The European construction is very complex, and so is the decision making process. The question is, even if we have answers, how can we credibly claim that we would be able to deliver on them? On our political promises? Especially now that the euro and refugee crises have deepened the disagreements between the Member States, making it even more difficult to reach a consensus or even gather the necessary 13 04 2016majority of votes in some instances.
On one hand, the choice seems to be easy - either to move back and try to pursue policy goals on the national level, or try to work within the complex structure of decision-making at the EU level. Despite the claims of right-wing populism, most economic and social policies these days are almost impossible to manage while neglecting the European, or even global dimension. There are examples of such actions - Hungary and Poland have used social policy instruments that are deemed populist (energy prices in Hungary, child allowances in Poland). And in a way, these demonstrate how to deliver a socially democratic promise. But they are still elements of anti-European, nationalist discourse that could never be even close to any social democratic vision.

If we wanted, on the other hand, to deal with the European decision-making structure, we would encounter some well-known obstacles. For instance, the most important questions at the EU level are answered through compromise. "These decisions do not have a political colour," one panel participant argued. Would it then be reasonable now to strongly criticize the current shape of the EU, pushing for deeper integration that would in the end make it easier for political families to deliver on their promises through an amended decision-making process? Another idea would be to reconsider the EU's competences and think whether, in some fields, a move back would not indeed be reasonable at this point. Such a move could, however, be seen as a defeat in the battle with the Eurosceptics, and in the end bears similar kinds of consequences - further weakening of what is already there, even if it's far from perfect.

Is there a democracy deficit at the EU level?

One could talk about reforms at the EU level that would, for example, give more competences to 13 04 2016supranational institutions, allow for more areas to be decided by QMV, or even reshape the institutions' structure so that they would more closely resemble the political system of a federal state. All this has been a part of the debate on the future of the EU for decades, but it is only in recent years that the side of the debate advocating an ever-closer Union has seemed to have been defeated. To be able to formulate such postulates, however, social democracy would first need to make sure that EU institutions are trusted and that there is no democratic deficit. This issue has also been widely discussed for years, and has two major strands: one side being roughly that the EU is a democratic construct, that it only needs more transparency and needs to get 'closer' to its citizens, and the other claiming that the European construct needs serious re-modelling and 'federalisation' if it is ever to be seen as a democratic system. But now that the challenges seem to leave little room for formulating questions about democratic deficits along those lines, the focus should be on enhancing democratic elements wherever they exist. To say now that the EU is undemocratic is again risky, given the Eurosceptic discourses now seemingly dominating national debate about the Union.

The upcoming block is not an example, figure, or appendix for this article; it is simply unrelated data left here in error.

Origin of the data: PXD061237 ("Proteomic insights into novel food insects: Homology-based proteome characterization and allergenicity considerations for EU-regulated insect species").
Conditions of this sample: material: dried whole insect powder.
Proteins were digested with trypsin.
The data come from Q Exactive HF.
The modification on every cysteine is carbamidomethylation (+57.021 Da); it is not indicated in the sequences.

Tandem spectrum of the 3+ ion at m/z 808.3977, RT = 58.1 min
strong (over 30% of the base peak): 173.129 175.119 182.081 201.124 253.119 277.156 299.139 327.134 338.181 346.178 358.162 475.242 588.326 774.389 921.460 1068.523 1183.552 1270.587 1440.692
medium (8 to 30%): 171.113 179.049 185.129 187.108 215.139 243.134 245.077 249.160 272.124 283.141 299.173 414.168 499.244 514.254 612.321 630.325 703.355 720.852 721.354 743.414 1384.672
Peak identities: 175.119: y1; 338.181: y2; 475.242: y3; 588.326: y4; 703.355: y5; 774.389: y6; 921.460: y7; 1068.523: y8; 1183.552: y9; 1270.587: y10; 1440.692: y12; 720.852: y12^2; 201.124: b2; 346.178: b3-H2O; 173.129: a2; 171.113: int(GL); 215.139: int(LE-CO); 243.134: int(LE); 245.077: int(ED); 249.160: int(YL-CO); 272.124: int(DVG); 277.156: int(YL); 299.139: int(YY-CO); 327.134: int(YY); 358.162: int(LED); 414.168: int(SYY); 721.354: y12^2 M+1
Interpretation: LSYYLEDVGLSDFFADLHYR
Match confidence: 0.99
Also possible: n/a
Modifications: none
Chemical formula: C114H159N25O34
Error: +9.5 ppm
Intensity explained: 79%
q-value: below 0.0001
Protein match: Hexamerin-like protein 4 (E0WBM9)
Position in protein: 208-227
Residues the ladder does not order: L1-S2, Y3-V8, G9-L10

Given the conclusion of the 'delivery problem' part of the discussion, social democrats should instead be thinking about a strategy for changing the image of EU institutions from business-and-great-powers-friendly, to being more citizen-friendly. In doing this, one should also not close their eyes to the obvious pitfalls as far as democracy is concerned at the EU level, and remain focused on incremental changes. The aim here would be to amend slowly, not to risk moving the whole construction so much that it would actually help dissolve it completely.